Cleaning up a Messy Church, Titus 1


Titus was a Gentile convert (Gal 2:3) and co-laborer (2 Cor 2:13; 8:23) of the apostle Paul’s.

Like Timothy, Titus was not the pastor of the church on the island of Crete, but was Paul’s representative there. Paul had other plans for Titus (3:12—Titus was to join Paul at Nicopolis once other co-workers arrived there in Crete).

Cretans had a notoriously and proverbially low moral character (1:12). There’s a Greek word that means “to act as a Cretan” which meant the same thing as “to play the liar.” Greek scholar Daniel Wallace put verse 12 this way: “Liars ever, men of Crete; nasty brutes who love to eat.” This was the heritage of the Christians Titus ministered to.

The church of Crete needed qualified spiritual leadership (1:5-9); they had false teachers among them (1:10-16; 3:9-11), and they struggled with unchristian behavior (2:1-3:8, 14).

These issues caused the church to be disorderly—or, out of order, unregulated, confused, a mess—so Paul wrote this letter to help Titus put the church in good order by appointing godly pastors (1:5-9), rebuking false teaching (1:10-16), and encouraging godly living (chaps. 2-3).

Truths to Nail Down and Meditate On

  1. Jesus cares about the “orderliness” of his churches. Orderly involves properly arranged and regulated. Jesus tells what his churches must “look” like, what characterizes true orderliness, what makes a church a good church, and Jesus details such needed orderliness in the book of Titus. Over the last several years churches have almost bragged about being a “messy” church, some even naming themselves that! There is nothing virtuous or right in remaining in a messy, disorderly, unregulated, confused, and incorrect state or condition. Jesus says through Paul in 1 Cor 14:33, 40, “God is not the author of confusion, but of peace, as in all the churches of the saints…let all things be done decently and in order.” We must heed what Jesus, the Head of the church, says about his church!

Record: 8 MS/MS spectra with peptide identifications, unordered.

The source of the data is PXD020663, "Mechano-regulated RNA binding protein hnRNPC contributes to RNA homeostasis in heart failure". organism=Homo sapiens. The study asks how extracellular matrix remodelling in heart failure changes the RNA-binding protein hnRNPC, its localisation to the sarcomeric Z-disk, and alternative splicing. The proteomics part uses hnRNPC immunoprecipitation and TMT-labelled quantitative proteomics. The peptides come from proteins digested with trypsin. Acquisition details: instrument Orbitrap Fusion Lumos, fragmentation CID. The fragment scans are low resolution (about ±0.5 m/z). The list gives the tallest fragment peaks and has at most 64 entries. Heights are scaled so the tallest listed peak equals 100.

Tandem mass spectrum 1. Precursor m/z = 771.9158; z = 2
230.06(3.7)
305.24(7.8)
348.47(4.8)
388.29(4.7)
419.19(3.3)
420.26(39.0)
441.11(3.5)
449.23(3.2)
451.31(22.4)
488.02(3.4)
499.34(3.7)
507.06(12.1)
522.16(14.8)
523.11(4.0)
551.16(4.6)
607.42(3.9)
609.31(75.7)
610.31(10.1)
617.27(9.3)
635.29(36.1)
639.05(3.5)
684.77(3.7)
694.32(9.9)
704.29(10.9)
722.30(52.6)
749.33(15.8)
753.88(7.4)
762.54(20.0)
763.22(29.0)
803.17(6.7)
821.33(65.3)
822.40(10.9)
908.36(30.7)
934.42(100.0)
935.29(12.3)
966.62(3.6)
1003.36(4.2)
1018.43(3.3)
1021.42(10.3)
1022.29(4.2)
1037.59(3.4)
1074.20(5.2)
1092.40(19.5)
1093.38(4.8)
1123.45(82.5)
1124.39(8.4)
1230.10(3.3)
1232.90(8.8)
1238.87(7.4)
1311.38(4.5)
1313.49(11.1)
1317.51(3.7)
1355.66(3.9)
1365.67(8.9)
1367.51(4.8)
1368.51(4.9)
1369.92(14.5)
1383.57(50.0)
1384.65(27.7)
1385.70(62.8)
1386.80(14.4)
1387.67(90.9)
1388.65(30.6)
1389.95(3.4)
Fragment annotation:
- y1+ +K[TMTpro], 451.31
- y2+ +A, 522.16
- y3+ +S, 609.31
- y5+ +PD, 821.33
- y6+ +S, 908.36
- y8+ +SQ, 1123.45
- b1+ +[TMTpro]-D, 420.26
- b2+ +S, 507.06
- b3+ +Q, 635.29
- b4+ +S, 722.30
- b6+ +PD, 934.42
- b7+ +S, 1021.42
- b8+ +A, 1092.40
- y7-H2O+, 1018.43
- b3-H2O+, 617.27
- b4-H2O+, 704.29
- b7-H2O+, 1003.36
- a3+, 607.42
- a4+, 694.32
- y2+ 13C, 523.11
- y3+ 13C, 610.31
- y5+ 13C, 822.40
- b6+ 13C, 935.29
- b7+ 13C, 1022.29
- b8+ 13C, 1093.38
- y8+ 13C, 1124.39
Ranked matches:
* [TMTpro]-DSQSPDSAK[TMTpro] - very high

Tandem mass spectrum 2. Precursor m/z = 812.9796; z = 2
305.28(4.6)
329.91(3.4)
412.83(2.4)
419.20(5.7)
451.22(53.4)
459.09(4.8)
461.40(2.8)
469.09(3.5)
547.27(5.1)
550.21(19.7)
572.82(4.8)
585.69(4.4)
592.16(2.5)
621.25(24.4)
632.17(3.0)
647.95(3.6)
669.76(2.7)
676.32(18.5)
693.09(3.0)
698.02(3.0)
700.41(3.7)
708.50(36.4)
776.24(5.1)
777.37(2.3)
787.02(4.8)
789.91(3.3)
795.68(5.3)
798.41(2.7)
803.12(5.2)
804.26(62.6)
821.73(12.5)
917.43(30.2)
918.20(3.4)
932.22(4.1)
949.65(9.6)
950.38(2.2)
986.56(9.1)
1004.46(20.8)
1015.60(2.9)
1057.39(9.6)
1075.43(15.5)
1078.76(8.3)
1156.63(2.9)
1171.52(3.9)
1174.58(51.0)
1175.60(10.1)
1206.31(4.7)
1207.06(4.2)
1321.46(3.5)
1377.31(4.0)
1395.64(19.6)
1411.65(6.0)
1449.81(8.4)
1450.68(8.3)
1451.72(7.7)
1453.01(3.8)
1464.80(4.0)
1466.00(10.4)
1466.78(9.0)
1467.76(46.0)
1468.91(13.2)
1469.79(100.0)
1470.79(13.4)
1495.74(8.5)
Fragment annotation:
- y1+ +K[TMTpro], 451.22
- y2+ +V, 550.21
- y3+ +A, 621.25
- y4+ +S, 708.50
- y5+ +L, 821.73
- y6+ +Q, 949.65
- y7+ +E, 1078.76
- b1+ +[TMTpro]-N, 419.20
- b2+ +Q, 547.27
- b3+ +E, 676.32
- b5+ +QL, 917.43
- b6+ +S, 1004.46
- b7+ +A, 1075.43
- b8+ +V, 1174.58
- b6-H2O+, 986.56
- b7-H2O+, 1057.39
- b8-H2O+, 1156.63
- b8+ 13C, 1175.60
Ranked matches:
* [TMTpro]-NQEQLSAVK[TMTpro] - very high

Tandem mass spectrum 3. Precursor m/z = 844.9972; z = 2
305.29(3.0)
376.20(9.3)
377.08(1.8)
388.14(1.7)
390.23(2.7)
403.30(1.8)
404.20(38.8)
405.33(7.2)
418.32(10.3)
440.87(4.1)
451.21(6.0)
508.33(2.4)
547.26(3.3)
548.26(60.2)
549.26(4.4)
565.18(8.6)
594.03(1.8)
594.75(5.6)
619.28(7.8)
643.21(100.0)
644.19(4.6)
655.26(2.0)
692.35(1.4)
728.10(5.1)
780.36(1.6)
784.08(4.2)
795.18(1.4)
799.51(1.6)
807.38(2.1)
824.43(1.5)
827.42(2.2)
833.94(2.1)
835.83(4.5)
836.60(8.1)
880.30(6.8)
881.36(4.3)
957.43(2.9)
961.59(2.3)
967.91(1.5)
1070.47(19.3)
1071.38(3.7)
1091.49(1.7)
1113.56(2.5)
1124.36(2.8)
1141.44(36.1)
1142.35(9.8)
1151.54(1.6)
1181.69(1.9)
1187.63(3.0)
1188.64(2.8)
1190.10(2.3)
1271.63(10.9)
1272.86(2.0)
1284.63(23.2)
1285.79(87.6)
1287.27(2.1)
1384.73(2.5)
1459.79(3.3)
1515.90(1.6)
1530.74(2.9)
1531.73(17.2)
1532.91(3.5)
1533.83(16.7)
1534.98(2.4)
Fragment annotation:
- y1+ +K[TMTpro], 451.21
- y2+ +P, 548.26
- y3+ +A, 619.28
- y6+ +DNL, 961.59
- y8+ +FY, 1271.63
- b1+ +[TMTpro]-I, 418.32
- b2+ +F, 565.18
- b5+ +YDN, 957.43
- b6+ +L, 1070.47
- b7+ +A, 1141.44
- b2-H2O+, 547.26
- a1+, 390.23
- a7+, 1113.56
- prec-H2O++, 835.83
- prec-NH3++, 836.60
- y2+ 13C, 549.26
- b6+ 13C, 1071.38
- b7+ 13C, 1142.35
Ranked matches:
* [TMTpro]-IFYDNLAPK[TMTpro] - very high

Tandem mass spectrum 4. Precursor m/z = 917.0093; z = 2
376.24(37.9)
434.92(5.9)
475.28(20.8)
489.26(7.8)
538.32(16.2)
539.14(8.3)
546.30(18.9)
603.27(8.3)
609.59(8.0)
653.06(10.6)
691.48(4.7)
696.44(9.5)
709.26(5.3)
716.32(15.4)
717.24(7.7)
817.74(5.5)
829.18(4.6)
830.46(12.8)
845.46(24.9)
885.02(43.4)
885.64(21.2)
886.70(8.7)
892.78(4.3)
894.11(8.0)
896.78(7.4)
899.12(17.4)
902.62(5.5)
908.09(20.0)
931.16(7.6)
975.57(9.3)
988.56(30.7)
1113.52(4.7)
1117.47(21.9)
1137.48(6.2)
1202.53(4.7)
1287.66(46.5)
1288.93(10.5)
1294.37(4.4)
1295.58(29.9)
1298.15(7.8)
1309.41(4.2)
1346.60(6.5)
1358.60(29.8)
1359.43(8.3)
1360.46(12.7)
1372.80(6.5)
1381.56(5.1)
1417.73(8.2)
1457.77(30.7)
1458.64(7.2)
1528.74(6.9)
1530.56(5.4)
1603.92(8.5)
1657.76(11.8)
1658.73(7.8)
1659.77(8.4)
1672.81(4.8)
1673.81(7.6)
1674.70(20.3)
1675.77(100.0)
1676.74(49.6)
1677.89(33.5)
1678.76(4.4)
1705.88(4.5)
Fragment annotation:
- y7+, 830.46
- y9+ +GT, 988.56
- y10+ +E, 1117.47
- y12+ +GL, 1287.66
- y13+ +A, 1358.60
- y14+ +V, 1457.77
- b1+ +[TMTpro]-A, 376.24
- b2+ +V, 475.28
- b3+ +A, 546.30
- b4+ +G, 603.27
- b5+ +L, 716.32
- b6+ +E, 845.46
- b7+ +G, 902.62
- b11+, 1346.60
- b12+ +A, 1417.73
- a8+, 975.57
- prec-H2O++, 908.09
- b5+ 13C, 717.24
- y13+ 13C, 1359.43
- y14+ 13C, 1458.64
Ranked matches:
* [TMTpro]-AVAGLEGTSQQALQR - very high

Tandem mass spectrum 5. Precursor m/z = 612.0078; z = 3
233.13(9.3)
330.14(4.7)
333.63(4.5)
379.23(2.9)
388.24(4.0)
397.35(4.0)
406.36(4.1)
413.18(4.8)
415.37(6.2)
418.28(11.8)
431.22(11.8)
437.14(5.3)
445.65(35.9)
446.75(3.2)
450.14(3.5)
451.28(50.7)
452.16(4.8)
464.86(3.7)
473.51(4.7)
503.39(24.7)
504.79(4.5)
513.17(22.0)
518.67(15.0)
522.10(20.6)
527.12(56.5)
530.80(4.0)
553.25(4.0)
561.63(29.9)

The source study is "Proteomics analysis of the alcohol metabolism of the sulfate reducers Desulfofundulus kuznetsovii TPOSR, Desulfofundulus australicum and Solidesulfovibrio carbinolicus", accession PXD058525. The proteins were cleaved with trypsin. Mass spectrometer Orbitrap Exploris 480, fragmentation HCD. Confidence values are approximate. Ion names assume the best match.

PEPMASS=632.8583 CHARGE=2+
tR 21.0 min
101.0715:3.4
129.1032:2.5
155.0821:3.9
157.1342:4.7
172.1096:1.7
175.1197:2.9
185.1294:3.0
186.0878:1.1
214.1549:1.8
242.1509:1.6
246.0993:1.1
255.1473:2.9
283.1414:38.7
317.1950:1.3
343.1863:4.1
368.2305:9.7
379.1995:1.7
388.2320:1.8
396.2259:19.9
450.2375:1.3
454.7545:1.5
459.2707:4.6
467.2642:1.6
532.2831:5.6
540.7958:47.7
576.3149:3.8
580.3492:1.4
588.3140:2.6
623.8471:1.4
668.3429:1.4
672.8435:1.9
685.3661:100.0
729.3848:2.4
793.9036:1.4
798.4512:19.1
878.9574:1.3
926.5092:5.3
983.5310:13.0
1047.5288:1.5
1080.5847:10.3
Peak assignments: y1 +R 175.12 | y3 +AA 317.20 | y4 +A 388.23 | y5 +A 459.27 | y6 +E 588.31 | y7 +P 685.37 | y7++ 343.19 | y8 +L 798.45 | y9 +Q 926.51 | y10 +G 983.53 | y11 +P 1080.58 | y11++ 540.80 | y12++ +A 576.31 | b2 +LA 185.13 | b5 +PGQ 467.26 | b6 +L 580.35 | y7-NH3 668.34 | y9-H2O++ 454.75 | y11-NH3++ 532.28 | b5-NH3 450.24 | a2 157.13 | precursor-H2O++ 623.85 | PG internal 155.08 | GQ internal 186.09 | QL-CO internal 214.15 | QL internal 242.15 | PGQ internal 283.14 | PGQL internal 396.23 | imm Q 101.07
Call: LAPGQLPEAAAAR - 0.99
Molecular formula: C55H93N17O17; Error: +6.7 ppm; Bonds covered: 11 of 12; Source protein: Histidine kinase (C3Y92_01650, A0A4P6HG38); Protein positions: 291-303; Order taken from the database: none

2. Pastors must have godly, Christ-like character to faithfully teach truth and rebuke error (vv. 5-9). Sadly, pastors frequently evaluate themselves and are evaluated by external standards such as being culturally “with it.” While there is no virtue in being “culturally backward,” Jesus Christ demands pastors to be thoroughly Christian, not worldly, so that truth is faithfully ministered.
  3. Jesus’ command for straying believers and teachers in a local church is sharp rebuke (v. 13). Such must be given with great love (Gal 6:1), trusting the Lord to bring them to repentance (2 Tim 2:24-26). The end or goal is not to win an argument but so “that they may be sound in the faith” (Titus 1:13).
  4. False teaching hardens minds and consciences in sin (vv. 15-16). There is no such thing as “neutral” thinking. Everything must be seen from the Triune God’s perspective.